For that matter, graduating debt-free or nearly so in the 21st century seems to be relatively common in the STEM fields but not so much in the fields that produce our journalistic and political class.

            I’d very much like to see a citation for this. I never heard of such a thing.

            I did surf a bit to look for such. I found this (scroll down to the third table), which sounds somewhat close to the claim. Although Pharmacy is second in debt, isn’t that STEM?

            And this one kind of.

          5. Nick

            …I searched author:"Conrad Honcho" college expensive earlier and that post didn’t turn up. And those words are literally in the first sentence. Was it discounted because he only used the word expensive once?

          6. John Schilling

            Although Pharmacy is second in debt, isn’t that STEM?

            Pharmacy is part of “medicine”, which perhaps should be included in “science” but historically and culturally isn’t. Economically, the medical professions (and law, and a few others) follow the model of requiring an expensive, prolonged education with an excess of rote memorization, for which students are expected to pay bignum $$$ out of pocket as an investment in a guild card that gives them a ticket to a bignum-$$$ career (if they make it).

            Pharmacy seems to suffer for having lower early-career salaries than the other medical professions, while not having a proportionately cheaper education.

            The STEM fields, engineering in particular, usually start with four years at a state school, and likely an in-state school. Then either a few paid internships leading to an entry-level position, or graduate school on a full-ride TA, RA, or fellowship, and a more advanced starting position. Alternately, work the entry-level job for a few years and convince your employer to pay for part-time grad school. Inability to convince someone else to pay for your grad school tuition and living expenses is your sign that you shouldn’t be following that path.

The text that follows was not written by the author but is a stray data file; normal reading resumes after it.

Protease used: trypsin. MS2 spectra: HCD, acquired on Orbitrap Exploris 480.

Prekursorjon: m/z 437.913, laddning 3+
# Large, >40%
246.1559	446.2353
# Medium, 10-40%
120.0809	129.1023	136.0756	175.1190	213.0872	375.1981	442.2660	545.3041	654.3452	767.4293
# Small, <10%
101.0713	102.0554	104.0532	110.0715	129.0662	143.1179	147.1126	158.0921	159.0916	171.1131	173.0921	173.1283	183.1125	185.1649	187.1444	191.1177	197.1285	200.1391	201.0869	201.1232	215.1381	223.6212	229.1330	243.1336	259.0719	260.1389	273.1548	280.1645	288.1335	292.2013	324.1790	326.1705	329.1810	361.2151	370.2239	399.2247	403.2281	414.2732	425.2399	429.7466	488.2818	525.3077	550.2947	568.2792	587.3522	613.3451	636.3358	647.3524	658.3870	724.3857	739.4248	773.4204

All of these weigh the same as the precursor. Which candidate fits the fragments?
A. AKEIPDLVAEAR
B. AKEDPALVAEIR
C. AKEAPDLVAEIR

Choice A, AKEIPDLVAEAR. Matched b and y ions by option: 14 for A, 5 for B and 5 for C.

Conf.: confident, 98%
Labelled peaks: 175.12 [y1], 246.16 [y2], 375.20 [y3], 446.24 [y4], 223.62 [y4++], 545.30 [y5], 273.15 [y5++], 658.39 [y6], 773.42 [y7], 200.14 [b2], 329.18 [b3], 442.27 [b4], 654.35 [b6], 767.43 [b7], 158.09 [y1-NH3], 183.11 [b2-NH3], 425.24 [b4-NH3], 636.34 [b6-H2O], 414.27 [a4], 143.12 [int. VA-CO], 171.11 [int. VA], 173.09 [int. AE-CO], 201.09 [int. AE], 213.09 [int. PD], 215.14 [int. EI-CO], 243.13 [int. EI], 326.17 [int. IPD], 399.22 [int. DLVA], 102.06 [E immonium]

All of this is US-centric; I don’t know how the rest of the world does it.

          7. Lambert

            England and Wales: 3 year BEng or 4 years with integrated MEng. (the latter means that the costs of the 4th year are tacked onto the standard student loans and don’t necessarily get paid back) Summer or sandwich year work is fairly abundant.
            The institutions make you learn a lot of stuff on an accredited degree.

            Then get a job, but one that earns more money than the average graduate does. If you don’t like STEM, remember Black-Scholes is just the heat equation for rich people.
            Jump through the institutions’ many hoops after a few years and they’ll put some more letters after your name (CEng). Looks very nice on a CV. And you get a magazine.

            Germany: Do a degree, (tuition: c. 10^3 €?). Probably includes 6 month internship. Paid, but badly (not subject to normal 8,50€ minimum wage).
            Go get a job in a country that still has a very strong manufacturing sector.

          8. The Nybbler

            I searched author:”Conrad Honcho” college expensive earlier and that post didn’t turn up.